Plaintiffs argue that this President’s words strike at fundamental standards of respect and tolerance, in violation of our constitutional tradition. But the issue before us is not whether to denounce the statements. It is instead the significance of those statements in reviewing a Presidential directive, neutral on its face, addressing a matter within the core of executive responsibility. In doing so, we must consider not only the statements of a particular President, but also the authority of the Presidency itself. …

Plaintiffs therefore ask the Court to probe the sincerity of the stated justifications for the policy by reference to extrinsic statements—many of which were made before the President took the oath of office. …

For our purposes today, we assume that we may look behind the face of the Proclamation to the extent of applying rational basis review. That standard of review considers whether the entry policy is plausibly related to the Government’s stated objective to protect the country and improve vetting processes. See Railroad Retirement Bd. v. Fritz, 449 U. S. 166, 179 (1980). As a result, we may consider plaintiffs’ extrinsic evidence, but will uphold the policy so long as it can reasonably be understood to result from a justification independent of unconstitutional grounds. …

The Proclamation does not fit this pattern. It cannot be said that it is impossible to “discern a relationship to legitimate state interests” or that the policy is “inexplicable
by anything but animus.” Indeed, the dissent can only attempt to argue otherwise by refusing to apply anything resembling rational basis review. But because there is persuasive evidence that the entry suspension has a legitimate grounding in national security concerns, quite apart from any religious hostility, we must accept that independent justification. …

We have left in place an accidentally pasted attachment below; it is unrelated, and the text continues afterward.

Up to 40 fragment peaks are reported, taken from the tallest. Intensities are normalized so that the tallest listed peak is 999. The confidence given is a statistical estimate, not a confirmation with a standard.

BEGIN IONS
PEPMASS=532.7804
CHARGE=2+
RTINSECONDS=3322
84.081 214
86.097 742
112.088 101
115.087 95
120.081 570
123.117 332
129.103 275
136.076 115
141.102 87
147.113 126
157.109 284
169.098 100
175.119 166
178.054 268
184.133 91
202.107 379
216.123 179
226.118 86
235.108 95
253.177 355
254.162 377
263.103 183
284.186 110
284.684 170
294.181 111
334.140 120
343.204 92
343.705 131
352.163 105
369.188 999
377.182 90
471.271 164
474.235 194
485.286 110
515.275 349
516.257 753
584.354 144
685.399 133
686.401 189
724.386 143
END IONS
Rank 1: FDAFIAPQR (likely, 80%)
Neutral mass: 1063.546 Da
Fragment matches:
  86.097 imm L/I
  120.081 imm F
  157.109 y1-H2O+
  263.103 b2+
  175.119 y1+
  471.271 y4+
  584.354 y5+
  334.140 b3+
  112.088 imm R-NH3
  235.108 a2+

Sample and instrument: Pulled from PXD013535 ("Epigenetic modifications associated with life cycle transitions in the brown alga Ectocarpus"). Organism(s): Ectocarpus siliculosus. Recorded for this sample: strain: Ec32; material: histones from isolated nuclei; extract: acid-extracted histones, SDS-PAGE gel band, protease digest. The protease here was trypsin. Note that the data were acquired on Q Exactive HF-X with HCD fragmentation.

Under these circumstances, the Government has set forth a sufficient national security justification to survive rational basis review. We express no view on the soundness of the policy. We simply hold today that plaintiffs have not demonstrated a likelihood of success on the merits of their constitutional claim.

Trump v. Hawaii, No. 17-965 (June 26, 2018).

Media coverage, as is common, has focused on the first part of the opinion, citing Chief Justice Roberts’ comment that “we must consider not only the statements of a particular President, but also the authority of the Presidency itself.” But for lawyers, the real meat of the decision is in the standard of review to be applied (which actually explains why this part of Roberts’ opinion was so succinct).

The new standard of review is rational basis, which is restated here as: “It cannot be said that it is impossible to ‘discern a relationship to legitimate state interests’ or that the policy is ‘inexplicable by anything but animus.’”

So, if the biased campaign statements are the only grounds for the official action, or the policy itself is “inexplicable by anything but animus,” the courts can look to the campaign statements to see if there is a violation. But if the facial explanation both shows an important governmental interest and is readily related to legitimate state interests, the Court, at least in national security questions, won’t look to campaign statements.

In the “travel ban” case, there was sufficient national security interest to justify the ban on admissions from certain countries with demonstrated security concerns even in the face of Presidential statements that might implicate religious bias.